Tensions rise on Syrian-Israeli front

17 June 1994

Israeli air attacks in Lebanon and disagreements between the PLO and Israel about East Jerusalem shook the peace process in early June.

No further progress was reported in Israel-Syria talks. However, observers said negotiations in Washington between Israel and Jordan on 6-7 June suggested that there was still life in Arab-Israel negotiations.

Israeli jets and helicopters mounted a series of attacks on Hezbollah bases in south and east Lebanon beginning on 2 June. The first bombardment, on a training camp in the Beqaa valley, killed 45 people, Lebanon's Foreign Affairs Ministry said.

Hezbollah forces reacted by firing Katyusha rockets into north Israel. This was the first rocket attack into Israel by Hezbollah since the invasion of the area by Israeli forces in July 1993. There were no Israeli casualties. Israel mobilised extra forces in the border area in expectation of further Hezbollah action.

Israel's attack followed weeks of stalemate in the negotiations with Syria. They have failed to make any progress since the shuttle tour of the region by US Secretary of State Warren Christopher in early May. Christopher is unlikely to visit the region again until the two sides give a clear indication that they are ready to begin direct talks.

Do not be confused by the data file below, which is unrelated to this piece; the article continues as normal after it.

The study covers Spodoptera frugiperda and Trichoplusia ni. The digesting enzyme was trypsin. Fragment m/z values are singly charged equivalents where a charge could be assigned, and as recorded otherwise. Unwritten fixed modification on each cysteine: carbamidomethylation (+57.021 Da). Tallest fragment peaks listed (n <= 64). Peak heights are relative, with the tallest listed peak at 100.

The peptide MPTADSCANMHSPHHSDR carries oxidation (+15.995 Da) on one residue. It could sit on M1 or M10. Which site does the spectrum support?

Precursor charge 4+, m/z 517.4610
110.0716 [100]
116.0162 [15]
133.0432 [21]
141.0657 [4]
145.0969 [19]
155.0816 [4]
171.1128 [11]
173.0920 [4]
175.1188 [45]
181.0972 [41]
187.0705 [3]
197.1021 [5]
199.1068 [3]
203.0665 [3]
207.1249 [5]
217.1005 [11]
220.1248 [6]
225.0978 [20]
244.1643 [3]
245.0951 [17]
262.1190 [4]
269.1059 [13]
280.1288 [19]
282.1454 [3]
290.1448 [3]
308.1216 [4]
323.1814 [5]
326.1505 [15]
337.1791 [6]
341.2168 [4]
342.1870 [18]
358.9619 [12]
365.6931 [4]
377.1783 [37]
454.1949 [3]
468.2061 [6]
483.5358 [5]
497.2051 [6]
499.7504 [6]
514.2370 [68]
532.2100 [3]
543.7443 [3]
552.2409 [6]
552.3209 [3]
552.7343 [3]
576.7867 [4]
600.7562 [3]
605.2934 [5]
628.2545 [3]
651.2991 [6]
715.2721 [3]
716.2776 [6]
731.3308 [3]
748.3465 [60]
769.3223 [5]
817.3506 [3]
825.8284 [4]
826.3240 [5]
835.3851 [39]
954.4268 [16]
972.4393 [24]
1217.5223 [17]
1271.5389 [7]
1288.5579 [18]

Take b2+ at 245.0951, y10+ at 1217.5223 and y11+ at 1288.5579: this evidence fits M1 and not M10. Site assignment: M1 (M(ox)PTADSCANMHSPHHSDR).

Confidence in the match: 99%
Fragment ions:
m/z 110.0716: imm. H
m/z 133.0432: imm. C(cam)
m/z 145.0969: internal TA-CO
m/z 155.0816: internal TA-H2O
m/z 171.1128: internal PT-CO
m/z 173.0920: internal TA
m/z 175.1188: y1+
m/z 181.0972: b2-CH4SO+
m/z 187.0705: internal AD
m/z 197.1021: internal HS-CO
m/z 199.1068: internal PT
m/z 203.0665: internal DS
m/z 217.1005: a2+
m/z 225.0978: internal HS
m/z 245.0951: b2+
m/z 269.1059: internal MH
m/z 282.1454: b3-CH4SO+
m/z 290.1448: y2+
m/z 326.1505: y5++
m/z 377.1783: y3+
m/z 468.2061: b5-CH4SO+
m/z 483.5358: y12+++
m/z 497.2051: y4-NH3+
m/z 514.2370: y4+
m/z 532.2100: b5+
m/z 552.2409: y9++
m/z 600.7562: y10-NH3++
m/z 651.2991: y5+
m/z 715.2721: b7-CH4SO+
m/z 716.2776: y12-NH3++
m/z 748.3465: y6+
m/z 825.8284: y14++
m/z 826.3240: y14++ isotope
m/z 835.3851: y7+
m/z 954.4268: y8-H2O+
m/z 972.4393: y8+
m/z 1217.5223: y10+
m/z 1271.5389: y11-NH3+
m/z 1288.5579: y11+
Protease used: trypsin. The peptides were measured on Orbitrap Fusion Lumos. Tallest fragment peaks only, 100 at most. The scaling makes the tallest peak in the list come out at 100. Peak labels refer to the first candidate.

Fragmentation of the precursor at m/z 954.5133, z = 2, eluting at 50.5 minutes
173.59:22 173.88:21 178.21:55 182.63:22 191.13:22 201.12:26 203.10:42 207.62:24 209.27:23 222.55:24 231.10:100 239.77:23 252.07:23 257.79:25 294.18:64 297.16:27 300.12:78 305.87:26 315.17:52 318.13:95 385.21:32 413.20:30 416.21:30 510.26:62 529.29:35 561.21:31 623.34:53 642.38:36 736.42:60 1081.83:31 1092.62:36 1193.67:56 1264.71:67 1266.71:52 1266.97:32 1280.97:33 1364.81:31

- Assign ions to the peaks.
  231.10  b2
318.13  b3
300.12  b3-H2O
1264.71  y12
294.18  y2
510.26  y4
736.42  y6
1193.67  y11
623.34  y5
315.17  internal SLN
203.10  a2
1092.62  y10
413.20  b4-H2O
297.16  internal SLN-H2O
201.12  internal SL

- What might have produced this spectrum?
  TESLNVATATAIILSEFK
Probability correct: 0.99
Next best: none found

Disagreements about East Jerusalem have continued to stall progress in talks between the PLO and Israel. The issue took a new twist in early June when Israeli Foreign Affairs Minister Shimon Peres was criticised by the Israeli press about a letter sent to the PLO during the negotiations in Oslo in October 1993.

The letter said: 'All the Palestinian institutions of East Jerusalem, including the economic, social, educational and cultural, and the holy Christian and Muslim places are performing an essential task for the Palestinian population...Needless to say, we will not hamper their activity.' Critics say this implied that he was encouraging the development of Palestinian institutions in the city.

Peres said in a radio interview on 7 June that the letter did not change the status quo. He denied claims by PLO Chairman Yasser Arafat that the letter was addressed to him. Peres said the letter does not give any commitment about the future of Orient House, the unofficial headquarters of the PLO.

The Israeli opposition says Orient House is one of the many facts on the ground being created by the Palestinians to predetermine the outcome of discussions about the future status of Jerusalem. The PLO-Israel declaration of principle says the status of the city should be addressed in final status talks to begin before the third year of Palestinian self rule.

Israeli officials want to make East Jerusalem an area with an overwhelming Jewish majority through continued intensive settlement by the time the city's status is formally placed on the agenda of peace talks, analysts say.

In talks in Washington, Israeli, Jordanian and US negotiators agreed areas for co-operation once a final peace agreement is reached. These talks encompassed water and boundaries between Israel and Jordan. Amman had been pressing for these issues to be addressed before the signing of a bilateral peace deal with Israel.

A joint statement issued on 7 June said a commission to examine these and other issues will be established. However, all Israeli-Jordanian co- operation is subject to the signing of a peace deal, which Jordan has said cannot be reached without Syria.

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